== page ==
Thomas Mitchell Campbell
24th Governor of Texas
January 15, 1907 – January 17, 1911
Asbury Bascom Davidson
S. W. T. Lanham
Oscar Branch Colquitt
April 22, 1856 Rusk, Texas
April 1, 1923 (aged 66)
Fannie Irene Bruner
Campbell was born in Rusk in Cherokee County in East Texas, the son of Thomas Duncan and Rachel (Moore) Campbell. He attended school at Rusk and entered Trinity University in 1873 to study law. He was unable to support himself and withdrew after a year. Campbell went to work in the Gregg County clerk's office and continued his studies at night. In 1878, he was admitted to the Texas bar. In the same year, he married Fannie Irene Bruner of Shreveport, Louisiana, whose father, William Bruner, was a Mississippi captain in the Confederate States Army and thereafter a landholder and city comptroller in Shreveport.
Campbell practiced law in Longview until he became involved with the troubled International-Great Northern Railroad in 1889. He became its court-appointed receiver in 1891 and moved his family to Palestine. The next year, after lifting the line from bankruptcy, he remained in Palestine as the general manager of the railroad.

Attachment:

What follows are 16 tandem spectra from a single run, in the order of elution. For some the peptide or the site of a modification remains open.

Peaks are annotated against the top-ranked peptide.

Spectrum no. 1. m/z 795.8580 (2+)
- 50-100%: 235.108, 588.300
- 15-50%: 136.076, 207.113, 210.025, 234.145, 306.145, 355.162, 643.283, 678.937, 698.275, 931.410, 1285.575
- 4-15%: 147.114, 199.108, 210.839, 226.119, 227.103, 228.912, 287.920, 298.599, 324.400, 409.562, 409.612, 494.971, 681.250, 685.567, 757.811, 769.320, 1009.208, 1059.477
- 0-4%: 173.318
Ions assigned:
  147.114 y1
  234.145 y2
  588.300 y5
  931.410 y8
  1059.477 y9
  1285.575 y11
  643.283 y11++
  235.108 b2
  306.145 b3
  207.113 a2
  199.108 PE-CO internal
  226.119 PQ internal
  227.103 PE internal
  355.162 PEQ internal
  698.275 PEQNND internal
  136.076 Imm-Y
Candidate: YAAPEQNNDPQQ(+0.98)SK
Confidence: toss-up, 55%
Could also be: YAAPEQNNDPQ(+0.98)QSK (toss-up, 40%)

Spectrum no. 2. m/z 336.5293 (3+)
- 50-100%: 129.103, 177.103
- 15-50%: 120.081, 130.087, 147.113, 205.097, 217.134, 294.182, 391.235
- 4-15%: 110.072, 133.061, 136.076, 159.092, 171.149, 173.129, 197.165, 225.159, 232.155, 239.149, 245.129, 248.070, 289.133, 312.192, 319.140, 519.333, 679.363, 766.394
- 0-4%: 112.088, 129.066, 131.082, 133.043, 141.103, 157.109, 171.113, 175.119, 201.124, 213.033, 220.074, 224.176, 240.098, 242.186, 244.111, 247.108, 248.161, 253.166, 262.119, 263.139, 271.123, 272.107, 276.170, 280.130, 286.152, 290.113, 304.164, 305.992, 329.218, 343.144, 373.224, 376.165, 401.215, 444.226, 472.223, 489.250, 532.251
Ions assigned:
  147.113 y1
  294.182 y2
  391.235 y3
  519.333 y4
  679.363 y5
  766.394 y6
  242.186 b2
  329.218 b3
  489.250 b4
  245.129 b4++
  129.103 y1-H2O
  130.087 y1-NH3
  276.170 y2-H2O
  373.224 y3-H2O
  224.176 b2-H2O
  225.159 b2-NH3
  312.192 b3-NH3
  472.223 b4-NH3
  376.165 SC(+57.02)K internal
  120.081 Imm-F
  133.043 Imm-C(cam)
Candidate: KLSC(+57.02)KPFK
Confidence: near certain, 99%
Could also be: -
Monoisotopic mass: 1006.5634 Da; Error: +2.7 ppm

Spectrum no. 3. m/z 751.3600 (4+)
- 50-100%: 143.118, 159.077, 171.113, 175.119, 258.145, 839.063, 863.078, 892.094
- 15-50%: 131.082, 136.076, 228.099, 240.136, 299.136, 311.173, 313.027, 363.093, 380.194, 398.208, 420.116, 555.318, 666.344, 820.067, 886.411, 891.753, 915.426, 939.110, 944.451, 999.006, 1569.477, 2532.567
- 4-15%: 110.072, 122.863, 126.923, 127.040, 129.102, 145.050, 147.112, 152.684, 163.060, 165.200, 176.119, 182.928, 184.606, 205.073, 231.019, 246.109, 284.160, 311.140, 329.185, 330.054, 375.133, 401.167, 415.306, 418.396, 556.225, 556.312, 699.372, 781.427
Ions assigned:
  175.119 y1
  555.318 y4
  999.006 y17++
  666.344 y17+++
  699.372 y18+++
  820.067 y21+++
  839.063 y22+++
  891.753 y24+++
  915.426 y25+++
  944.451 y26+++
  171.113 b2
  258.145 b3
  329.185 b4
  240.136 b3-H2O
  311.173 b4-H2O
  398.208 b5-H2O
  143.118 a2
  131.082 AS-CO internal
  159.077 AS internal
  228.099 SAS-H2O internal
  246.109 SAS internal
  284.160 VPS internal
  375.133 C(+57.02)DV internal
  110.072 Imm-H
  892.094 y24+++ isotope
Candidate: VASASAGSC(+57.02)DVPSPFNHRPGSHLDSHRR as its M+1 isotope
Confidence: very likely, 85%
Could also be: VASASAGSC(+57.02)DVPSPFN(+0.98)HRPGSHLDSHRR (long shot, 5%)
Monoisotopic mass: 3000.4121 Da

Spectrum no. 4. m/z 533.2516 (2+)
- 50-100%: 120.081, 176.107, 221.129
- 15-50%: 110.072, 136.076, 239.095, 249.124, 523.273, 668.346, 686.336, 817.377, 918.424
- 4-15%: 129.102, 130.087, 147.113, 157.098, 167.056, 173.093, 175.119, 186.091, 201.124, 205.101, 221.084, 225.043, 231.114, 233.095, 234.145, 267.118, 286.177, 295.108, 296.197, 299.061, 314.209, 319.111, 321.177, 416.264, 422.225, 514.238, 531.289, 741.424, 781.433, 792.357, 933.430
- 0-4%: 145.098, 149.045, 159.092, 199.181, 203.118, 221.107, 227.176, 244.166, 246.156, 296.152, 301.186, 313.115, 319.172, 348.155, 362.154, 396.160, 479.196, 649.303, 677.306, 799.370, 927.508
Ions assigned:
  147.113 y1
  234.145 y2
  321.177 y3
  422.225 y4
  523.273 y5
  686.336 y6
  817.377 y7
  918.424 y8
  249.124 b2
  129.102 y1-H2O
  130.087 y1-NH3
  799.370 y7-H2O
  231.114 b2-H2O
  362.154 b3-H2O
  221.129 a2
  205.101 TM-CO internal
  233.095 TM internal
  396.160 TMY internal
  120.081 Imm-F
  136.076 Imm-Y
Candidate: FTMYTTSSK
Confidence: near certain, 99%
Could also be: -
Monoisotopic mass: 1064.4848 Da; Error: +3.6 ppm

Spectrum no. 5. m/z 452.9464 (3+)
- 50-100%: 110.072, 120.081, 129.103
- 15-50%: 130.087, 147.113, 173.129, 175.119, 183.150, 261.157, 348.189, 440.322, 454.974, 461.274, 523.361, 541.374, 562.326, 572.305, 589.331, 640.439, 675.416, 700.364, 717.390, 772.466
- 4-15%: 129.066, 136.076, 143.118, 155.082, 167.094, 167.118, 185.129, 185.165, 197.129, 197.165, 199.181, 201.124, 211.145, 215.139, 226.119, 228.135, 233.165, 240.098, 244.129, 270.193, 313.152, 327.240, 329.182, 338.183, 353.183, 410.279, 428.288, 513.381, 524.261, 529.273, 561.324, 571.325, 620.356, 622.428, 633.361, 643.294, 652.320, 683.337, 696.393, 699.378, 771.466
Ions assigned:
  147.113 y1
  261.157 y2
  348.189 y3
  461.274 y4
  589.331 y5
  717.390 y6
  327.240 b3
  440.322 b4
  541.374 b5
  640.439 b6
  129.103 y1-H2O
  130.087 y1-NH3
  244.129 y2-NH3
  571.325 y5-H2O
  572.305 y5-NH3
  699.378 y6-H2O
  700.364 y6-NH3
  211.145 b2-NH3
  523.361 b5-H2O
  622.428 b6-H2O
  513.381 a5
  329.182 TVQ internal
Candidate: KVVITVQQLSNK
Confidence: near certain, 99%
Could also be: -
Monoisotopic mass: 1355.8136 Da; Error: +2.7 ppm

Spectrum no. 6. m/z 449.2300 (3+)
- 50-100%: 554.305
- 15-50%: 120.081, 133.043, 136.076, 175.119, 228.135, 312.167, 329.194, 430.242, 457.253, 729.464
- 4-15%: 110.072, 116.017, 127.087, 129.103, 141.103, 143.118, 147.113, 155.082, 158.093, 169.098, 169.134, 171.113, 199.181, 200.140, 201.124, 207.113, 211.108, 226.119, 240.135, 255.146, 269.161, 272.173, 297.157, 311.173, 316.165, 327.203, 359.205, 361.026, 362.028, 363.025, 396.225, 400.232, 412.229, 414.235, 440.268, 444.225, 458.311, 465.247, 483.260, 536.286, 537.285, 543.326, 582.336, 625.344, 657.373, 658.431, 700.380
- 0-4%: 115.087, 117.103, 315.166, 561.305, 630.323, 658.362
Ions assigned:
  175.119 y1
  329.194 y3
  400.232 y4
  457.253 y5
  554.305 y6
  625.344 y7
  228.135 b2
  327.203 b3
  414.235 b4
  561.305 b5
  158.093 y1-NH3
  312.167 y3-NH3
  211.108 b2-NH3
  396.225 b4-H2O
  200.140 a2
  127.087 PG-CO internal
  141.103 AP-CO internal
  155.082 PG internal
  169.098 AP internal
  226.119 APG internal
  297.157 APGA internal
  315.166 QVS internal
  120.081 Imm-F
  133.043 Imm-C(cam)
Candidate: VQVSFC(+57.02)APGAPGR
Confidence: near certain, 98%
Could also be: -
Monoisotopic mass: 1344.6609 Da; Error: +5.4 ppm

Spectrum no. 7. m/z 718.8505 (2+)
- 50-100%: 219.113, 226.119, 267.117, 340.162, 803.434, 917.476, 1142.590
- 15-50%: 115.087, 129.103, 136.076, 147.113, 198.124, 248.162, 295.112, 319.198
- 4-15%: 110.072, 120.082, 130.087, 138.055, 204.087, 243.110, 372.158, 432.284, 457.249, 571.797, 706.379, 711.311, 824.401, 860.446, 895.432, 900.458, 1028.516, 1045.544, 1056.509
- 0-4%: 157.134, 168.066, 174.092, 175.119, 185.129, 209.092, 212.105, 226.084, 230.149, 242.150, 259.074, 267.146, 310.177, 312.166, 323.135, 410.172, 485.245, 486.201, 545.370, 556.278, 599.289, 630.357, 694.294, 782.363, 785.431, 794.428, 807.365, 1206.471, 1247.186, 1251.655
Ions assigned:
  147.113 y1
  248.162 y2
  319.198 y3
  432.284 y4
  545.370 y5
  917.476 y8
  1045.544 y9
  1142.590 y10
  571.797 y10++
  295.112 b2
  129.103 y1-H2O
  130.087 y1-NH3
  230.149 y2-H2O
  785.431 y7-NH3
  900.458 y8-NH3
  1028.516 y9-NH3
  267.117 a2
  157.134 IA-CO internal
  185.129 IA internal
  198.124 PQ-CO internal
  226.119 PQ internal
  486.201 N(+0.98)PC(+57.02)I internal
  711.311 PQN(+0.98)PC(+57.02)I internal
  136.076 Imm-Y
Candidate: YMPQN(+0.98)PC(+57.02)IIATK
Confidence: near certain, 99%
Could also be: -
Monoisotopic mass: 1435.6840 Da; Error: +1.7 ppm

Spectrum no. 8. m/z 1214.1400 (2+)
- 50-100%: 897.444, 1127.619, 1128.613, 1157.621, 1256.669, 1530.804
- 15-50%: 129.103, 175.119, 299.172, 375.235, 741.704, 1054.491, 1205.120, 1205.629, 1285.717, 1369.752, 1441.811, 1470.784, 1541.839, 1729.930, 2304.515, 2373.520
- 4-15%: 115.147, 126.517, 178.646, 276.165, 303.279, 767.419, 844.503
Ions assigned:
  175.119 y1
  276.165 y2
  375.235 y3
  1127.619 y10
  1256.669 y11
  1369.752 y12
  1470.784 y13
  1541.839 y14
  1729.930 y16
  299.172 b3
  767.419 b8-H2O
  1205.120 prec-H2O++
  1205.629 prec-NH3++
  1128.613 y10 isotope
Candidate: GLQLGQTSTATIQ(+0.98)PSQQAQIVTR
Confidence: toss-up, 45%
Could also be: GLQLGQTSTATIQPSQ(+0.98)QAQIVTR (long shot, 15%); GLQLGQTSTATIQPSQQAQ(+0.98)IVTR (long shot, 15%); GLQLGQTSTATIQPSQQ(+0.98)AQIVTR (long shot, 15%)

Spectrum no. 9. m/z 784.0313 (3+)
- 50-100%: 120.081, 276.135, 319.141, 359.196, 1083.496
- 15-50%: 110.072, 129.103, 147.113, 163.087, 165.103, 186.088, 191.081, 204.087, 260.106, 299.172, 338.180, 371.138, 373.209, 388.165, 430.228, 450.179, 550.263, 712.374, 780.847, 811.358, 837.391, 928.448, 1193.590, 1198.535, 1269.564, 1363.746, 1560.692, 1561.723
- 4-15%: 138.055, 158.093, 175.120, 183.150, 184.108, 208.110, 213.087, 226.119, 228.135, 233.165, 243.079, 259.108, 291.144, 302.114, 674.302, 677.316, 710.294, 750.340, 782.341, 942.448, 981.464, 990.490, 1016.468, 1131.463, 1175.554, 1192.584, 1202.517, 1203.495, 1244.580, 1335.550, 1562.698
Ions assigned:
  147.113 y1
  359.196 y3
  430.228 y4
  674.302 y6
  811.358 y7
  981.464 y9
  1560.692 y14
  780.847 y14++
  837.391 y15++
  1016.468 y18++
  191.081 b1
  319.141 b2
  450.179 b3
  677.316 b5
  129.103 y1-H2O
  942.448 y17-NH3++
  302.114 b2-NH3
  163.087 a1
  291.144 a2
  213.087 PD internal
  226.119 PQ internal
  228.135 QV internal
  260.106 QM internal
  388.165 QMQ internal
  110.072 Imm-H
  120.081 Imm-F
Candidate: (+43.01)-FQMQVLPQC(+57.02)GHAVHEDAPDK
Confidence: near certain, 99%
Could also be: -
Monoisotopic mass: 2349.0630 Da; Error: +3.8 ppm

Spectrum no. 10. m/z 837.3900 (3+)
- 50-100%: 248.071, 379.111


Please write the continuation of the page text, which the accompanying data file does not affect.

Thomas Duncan and Rachel Moore Campbell
Cynthia Divernia Carroll Campbell (stepmother)
Thomas Mitchell Campbell (April 22, 1856 – April 1, 1923) was the 24th Governor of Texas from 1907 to 1911.
Campbell distrusted monopolistic big business and sympathized with trade unions. He shared many of the reformist political views of former Texas governor James Stephen Hogg. In 1897, Campbell resigned from the railroad and became active in Democratic Party politics. At Hogg's urging, he decided to run for governor.
Campbell was elected governor in 1906. In his two terms in office, 1907-1911, Campbell initiated a number of reforms involving railroad regulation, equitable taxation, and lobbying restrictions. In 1907, he named the legendary Captain Bill McDonald of the Texas Rangers as the state revenue agent. During his two-year appointment, McDonald increased the state's valuation by a nearly a billion dollars. The most significant legislation centered on prison reform, as Campbell's administration ended the contract lease system for inmates and implemented more humane treatment of prisoners. Under Campbell, many state agencies also came into being, including the Department of Insurance and Banking, the Bureau of Labor Statistics, the State Board of Health, and the Texas State Library.
Campbell returned to private law practice in Palestine, but remained active in Democratic politics. In 1916, he ran unsuccessfully against his fellow Democrat Charles Culberson for the United States Senate.
He died in Galveston and is interred in Palestine, Texas, where his grave is marked with a tall white obelisk.